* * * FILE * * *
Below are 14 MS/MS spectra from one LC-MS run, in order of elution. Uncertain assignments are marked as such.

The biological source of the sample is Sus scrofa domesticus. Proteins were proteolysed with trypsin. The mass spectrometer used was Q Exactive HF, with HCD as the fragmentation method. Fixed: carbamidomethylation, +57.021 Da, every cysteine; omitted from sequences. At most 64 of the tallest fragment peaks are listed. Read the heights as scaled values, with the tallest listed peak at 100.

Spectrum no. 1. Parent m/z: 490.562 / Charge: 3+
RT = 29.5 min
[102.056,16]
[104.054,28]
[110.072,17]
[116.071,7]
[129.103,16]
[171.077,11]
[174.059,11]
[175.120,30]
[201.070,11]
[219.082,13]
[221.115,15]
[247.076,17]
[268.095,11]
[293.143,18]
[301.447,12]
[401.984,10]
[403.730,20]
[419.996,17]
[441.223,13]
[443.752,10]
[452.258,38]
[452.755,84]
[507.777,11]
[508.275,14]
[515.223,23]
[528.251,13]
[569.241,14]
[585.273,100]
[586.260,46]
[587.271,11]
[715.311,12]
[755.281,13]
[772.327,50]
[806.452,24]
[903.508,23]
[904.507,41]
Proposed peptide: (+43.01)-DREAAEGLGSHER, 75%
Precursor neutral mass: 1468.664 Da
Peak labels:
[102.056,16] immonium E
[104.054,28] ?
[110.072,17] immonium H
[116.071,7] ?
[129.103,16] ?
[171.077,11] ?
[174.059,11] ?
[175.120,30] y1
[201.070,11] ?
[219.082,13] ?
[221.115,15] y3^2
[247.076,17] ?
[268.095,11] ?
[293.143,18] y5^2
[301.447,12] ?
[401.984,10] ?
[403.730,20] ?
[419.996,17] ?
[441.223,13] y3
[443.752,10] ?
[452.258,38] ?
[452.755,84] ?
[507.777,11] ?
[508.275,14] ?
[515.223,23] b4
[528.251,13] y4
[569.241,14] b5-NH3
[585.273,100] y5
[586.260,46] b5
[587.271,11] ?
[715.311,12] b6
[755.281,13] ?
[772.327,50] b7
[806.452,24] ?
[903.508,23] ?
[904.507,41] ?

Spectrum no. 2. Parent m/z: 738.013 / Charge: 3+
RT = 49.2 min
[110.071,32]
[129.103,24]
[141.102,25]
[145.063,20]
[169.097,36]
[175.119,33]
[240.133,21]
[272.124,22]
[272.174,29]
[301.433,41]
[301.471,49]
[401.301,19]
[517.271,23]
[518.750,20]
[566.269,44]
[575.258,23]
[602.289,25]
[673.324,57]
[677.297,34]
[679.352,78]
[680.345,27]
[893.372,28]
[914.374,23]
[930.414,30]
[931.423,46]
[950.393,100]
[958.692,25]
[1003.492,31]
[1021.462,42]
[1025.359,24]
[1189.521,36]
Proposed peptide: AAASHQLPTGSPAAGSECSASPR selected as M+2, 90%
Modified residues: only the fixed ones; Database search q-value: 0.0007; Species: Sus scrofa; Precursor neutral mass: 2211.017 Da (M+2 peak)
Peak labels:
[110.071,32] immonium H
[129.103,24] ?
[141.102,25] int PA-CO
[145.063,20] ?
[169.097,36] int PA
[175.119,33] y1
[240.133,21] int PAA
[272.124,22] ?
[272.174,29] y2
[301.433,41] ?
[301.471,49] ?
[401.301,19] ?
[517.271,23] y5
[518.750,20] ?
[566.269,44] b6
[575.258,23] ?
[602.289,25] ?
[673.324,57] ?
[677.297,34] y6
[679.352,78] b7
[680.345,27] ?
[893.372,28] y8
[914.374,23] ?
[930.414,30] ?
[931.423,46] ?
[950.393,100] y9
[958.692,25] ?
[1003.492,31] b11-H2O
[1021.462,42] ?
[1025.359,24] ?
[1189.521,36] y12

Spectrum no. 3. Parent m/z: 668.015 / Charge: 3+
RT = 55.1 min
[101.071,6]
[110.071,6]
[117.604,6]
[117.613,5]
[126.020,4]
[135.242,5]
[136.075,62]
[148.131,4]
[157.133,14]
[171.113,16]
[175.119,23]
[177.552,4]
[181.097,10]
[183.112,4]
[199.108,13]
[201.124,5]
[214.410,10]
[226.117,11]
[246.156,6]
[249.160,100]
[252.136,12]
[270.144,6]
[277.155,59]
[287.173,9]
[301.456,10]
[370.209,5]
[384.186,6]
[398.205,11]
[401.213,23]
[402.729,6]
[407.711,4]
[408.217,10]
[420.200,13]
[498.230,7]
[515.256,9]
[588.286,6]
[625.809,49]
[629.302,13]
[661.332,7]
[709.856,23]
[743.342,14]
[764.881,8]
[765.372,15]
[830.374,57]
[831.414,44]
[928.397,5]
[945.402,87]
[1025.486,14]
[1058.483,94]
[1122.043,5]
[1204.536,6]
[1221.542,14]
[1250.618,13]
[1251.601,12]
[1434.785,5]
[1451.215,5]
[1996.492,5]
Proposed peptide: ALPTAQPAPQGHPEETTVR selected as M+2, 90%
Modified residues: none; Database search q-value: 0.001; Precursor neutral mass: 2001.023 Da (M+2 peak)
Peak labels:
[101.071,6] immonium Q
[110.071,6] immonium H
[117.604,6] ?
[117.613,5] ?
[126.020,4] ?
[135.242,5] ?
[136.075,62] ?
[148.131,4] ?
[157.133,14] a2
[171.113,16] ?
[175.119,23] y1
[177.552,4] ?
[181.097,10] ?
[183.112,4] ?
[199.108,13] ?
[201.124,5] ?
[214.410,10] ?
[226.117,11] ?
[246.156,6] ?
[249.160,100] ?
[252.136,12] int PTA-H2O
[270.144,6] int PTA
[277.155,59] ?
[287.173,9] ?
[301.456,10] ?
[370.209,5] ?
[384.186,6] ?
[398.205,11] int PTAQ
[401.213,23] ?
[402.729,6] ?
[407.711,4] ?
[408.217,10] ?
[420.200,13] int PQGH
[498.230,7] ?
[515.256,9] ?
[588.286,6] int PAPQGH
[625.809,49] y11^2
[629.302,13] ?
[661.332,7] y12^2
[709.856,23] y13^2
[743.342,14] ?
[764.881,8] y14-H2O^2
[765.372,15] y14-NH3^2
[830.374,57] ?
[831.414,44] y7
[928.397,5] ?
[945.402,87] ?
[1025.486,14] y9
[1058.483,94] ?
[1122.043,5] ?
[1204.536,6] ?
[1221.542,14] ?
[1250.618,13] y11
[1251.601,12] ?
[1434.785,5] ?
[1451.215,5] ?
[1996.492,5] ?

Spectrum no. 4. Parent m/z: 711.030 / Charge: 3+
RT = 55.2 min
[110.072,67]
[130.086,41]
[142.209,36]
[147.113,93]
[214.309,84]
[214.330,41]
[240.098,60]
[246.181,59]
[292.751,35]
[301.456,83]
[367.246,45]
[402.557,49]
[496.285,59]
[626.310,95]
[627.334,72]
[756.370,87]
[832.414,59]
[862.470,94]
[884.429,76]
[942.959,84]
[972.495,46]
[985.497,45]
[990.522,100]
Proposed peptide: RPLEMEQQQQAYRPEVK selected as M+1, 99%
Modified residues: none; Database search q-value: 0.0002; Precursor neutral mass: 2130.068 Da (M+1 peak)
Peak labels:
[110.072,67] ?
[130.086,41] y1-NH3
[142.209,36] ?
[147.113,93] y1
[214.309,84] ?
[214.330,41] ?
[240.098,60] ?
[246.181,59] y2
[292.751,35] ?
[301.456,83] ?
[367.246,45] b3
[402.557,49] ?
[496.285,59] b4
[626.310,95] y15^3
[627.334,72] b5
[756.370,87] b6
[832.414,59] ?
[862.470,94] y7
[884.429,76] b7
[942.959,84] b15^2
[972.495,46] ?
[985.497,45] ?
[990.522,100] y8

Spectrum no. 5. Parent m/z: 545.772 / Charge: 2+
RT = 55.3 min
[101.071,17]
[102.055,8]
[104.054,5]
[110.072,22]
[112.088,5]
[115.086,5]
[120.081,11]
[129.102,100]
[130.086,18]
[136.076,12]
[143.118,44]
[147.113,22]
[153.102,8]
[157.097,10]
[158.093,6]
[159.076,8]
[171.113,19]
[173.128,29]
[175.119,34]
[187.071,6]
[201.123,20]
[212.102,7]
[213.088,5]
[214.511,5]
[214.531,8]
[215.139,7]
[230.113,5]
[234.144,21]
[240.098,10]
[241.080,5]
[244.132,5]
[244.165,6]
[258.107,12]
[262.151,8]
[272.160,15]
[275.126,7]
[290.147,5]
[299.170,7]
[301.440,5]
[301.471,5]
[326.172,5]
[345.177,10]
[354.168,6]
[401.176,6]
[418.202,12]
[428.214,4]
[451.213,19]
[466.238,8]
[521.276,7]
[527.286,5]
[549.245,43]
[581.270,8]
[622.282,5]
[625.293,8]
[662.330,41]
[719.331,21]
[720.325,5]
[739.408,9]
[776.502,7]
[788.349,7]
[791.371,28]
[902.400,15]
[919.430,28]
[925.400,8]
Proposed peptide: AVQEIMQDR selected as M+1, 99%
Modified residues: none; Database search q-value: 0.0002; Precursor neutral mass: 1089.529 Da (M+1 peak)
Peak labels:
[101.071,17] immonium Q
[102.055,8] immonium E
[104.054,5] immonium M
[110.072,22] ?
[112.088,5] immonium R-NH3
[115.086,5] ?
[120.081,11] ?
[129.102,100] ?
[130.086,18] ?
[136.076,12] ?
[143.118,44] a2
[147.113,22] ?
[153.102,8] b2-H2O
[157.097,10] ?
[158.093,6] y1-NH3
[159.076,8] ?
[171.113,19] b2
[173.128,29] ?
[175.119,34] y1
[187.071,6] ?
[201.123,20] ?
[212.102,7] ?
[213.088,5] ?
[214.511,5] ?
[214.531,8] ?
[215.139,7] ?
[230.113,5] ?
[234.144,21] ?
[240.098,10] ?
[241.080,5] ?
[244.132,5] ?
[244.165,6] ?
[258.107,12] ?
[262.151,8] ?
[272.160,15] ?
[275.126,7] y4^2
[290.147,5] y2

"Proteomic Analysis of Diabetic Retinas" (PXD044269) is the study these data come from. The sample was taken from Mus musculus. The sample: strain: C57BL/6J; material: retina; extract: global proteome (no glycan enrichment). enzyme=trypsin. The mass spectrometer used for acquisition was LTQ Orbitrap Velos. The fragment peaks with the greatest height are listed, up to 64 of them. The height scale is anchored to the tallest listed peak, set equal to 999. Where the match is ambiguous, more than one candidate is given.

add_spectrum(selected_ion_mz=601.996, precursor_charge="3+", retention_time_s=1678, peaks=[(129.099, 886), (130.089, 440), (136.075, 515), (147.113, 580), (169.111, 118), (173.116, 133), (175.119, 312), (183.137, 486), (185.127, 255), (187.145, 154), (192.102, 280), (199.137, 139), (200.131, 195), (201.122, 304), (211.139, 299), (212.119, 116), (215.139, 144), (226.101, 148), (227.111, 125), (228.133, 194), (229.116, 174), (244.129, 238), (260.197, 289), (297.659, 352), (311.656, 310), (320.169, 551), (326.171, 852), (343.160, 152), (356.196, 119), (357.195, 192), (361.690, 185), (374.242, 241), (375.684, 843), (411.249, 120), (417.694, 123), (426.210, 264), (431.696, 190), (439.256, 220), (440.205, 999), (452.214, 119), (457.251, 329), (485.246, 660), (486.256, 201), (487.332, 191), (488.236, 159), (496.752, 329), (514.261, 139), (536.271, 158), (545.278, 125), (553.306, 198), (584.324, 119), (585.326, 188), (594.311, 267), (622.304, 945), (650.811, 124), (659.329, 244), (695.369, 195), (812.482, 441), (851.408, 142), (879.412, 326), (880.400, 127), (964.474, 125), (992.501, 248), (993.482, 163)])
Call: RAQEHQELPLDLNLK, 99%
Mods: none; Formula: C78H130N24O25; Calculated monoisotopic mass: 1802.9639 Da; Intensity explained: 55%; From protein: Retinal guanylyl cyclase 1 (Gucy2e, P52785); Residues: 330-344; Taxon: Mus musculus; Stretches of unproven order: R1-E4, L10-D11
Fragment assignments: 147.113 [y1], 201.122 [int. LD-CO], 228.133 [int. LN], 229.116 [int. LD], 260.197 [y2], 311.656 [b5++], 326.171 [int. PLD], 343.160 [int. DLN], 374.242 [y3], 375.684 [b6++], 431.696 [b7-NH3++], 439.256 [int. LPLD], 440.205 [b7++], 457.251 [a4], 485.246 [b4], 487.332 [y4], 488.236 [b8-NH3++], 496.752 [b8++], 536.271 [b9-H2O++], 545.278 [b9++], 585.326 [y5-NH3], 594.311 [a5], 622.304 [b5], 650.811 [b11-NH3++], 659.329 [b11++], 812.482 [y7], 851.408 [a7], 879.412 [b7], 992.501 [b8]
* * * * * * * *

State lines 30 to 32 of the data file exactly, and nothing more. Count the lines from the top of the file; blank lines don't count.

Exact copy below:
[528.251,13]
[569.241,14]
[585.273,100]